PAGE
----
В салоне радикальных решений было гораздо меньше. Внутри не нашлось места даже для таких привычных по американским меркам штукам, как кондиционер. Все-таки утилитарный автомобиль, да еще и для выставки. Радио, трехспицевый руль, размеченный до 100 миль в час спидометр, декоративные планки из нержавеющей стали и диван, обтянутый винилом – вот и все, что предлагается водителю и пассажиру. Посадка – по-грузовому вертикальная.

Как вы могли заметить, L'Universelle сильно отличается от фургонов того времени, причем не только американских. Он ощутимо короче (длина – всего 4775 миллиметров), имеет низкий пол, низкую крышу, но объем его грузового отсека превосходит все аналоги середины 50-х годов. Достичь этого удалось благодаря тому, что двигатель здесь располагался по центру – сразу за диваном водителя и пассажира, а тяга от мотора подавалась на переднюю ось.

V-образная «восьмерка» объемом 4,7 литра была позаимствована у Pontiac, ее отдача составляла 180 лошадиных сил и 358 Ньютон-метров. Поскольку расположить радиатор спереди из-за компоновки не представлялось возможным, его оставили в моторном отсеке, а подача воздуха к нему осуществлялась через вынесенный на крышу воздухозаборник. Однако это было даже не самым странным техническим решением. Чтобы двигатель теперь вращал передние колеса вместо задних, его, грубо говоря, просто развернули вместе с коробкой передач! В результате у L'Universelle была, грубо говоря, всего одна передача переднего хода и четыре скорости назад!

Тем не менее, L'Universelle стал одним из первых примеров практичных переднеприводных фургонов, которые на американский рынок впервые вывела марка Chrysler лишь спустя двадцать лет. Длина колесной базы концепта составляла 2743 миллиметра, при этом его передняя подвеска была независимой, а задняя – простая, рессорная, так как требовалось сохранить пол багажного отделения максимально низким.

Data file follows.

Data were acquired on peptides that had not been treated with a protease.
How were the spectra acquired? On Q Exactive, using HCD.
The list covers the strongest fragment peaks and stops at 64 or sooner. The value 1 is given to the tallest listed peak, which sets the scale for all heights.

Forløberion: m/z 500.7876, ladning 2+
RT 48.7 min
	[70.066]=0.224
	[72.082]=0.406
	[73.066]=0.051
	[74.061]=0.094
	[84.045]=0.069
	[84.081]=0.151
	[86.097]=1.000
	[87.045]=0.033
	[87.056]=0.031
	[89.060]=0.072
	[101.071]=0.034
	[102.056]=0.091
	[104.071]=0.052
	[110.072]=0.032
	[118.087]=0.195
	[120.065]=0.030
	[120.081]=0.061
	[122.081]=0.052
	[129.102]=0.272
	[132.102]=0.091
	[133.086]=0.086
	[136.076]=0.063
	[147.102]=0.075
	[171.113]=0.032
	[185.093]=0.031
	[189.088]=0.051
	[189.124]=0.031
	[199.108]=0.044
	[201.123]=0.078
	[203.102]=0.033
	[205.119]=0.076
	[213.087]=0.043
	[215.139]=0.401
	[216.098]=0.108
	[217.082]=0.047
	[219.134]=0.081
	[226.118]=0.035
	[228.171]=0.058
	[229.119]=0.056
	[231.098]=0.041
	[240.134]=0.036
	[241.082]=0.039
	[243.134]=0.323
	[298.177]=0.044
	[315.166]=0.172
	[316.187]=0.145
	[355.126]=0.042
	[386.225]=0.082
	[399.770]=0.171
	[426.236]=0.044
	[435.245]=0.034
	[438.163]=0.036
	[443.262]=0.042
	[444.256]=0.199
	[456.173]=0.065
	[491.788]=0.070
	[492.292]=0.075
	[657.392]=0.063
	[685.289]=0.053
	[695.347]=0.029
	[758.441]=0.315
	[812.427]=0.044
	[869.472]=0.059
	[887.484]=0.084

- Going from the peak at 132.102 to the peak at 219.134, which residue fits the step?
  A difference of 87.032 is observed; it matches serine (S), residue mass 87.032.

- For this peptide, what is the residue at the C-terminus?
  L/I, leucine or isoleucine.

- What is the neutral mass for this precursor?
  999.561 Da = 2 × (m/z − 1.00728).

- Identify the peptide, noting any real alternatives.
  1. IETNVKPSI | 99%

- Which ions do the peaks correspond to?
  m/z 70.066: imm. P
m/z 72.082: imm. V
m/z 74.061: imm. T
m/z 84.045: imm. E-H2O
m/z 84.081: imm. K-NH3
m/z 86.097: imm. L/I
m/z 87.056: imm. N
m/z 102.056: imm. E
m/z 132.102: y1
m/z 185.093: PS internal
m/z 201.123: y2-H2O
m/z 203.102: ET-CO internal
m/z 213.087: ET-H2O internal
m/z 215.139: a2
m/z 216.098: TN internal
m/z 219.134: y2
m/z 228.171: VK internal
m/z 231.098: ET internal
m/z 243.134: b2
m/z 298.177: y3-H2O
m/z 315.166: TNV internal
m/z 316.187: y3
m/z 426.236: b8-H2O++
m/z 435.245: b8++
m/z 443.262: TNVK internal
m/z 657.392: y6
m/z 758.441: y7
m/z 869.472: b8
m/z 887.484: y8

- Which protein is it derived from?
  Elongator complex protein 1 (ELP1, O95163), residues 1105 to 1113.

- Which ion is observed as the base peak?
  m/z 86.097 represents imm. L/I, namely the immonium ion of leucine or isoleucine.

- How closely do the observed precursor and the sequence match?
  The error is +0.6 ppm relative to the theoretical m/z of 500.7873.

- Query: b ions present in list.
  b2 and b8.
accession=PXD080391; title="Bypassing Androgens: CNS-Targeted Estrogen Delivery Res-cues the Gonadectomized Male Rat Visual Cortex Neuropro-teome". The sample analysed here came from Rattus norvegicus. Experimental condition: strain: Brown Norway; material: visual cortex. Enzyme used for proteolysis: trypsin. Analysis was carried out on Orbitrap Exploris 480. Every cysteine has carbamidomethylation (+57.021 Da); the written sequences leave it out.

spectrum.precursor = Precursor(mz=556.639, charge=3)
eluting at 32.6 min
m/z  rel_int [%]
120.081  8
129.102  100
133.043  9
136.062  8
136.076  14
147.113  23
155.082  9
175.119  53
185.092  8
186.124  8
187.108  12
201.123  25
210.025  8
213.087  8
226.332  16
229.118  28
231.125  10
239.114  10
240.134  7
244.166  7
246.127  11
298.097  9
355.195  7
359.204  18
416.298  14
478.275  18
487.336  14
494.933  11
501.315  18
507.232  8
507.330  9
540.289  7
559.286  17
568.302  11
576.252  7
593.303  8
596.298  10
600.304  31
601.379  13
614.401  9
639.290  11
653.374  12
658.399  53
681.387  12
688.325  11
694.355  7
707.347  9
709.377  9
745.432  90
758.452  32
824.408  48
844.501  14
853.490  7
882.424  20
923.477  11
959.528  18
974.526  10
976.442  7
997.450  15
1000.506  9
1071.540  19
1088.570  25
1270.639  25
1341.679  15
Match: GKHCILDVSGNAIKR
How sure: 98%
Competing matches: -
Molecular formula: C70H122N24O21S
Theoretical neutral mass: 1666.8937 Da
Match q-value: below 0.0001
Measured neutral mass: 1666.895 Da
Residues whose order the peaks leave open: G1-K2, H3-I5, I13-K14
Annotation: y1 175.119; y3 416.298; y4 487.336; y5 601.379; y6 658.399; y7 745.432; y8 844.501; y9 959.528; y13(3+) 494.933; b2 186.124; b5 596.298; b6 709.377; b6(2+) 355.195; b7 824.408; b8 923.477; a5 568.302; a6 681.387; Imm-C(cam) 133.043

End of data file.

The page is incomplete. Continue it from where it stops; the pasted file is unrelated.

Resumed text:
Автомобили, которые становились частью «Моторамы», обычно не планировались для серийного производства, однако L'Universelle действительно хотели поставить на конвейер – точнее, собирались выпускать на его базе маршрутные автобусы, вместительные такси, автомобили для дальних путешествий. К сожалению, смелости на этот шаг GM не хватило – руководству показалось, что концепт получился слишком ярким и необычным для массового производства.

Помимо Motorama, конецепт ненадолго стал частью Powerama – стационарной выставки, которая была отдана на откуп техническим партнерам GM: Allison, Detroit Diesel, Frigidaire, Euclid, Fabricast и так далее. Последняя Powerama состоялась в 1955 году и L'Universelle стал жемчужиной этой выставки, а Motorama просуществовала до 1961-го.

Хотя серийным красавец L'Universelle все же не стал, его появление не осталось незамеченным. Отголоски концепта заметны в заднемоторных Chevrolet Series 95 и Corvair Rampside, а также в родственных Loadside, Greenbrier и Corvan. Самое главное – он показал, что автомобиль мечты может иметь даже утилитарный кузов и передний привод. Долой стереотипы!

motor.ru
Comments
Dark_Merlin
Friday, February 15, 2008
Это Аэробуханка или микроавтобус для перемещения в межпланетном пространстве. Пристегните ремни, мы взлетаем!
Discuss this car
Author
E-mail
Add your comments